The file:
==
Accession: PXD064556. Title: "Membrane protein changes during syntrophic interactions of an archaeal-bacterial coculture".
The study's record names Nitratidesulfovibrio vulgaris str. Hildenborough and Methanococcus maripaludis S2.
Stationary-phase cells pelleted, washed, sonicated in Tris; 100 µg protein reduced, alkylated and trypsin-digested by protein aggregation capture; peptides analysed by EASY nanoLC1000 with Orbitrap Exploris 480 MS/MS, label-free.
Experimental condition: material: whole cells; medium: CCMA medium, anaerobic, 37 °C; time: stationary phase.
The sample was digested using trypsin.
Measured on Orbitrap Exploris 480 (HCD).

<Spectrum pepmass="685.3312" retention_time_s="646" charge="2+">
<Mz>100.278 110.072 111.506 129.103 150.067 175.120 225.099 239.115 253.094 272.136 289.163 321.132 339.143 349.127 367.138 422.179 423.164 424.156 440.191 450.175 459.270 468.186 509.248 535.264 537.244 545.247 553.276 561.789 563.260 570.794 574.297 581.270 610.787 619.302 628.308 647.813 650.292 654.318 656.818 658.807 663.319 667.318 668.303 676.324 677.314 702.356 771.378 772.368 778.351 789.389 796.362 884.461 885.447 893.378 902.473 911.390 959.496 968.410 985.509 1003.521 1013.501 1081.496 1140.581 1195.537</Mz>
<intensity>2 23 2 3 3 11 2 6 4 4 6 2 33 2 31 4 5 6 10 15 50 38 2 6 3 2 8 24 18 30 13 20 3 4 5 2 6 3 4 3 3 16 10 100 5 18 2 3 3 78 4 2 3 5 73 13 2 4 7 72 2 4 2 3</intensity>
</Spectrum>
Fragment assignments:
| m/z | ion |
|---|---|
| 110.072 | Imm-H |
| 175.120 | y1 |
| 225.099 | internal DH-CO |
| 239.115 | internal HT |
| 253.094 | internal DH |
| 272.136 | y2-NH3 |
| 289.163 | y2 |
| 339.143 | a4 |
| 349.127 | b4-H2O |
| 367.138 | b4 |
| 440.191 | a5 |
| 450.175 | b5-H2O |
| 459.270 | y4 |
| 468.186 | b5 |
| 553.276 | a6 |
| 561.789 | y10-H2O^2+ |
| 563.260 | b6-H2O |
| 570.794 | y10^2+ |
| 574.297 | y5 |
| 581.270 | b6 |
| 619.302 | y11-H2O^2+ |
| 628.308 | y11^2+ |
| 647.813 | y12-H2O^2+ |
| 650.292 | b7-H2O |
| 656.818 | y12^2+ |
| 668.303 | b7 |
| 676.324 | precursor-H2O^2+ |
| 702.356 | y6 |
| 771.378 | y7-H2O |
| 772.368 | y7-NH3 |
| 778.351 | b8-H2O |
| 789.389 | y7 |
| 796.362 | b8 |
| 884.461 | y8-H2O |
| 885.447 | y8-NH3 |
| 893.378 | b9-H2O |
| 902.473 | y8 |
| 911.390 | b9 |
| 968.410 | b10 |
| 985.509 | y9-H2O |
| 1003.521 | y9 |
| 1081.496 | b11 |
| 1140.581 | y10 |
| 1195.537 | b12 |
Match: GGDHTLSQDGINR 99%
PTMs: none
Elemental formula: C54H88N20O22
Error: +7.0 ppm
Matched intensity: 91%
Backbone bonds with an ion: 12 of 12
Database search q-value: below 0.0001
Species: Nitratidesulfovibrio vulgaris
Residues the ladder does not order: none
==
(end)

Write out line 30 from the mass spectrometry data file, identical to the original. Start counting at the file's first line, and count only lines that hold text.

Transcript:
| 563.260 | b6-H2O |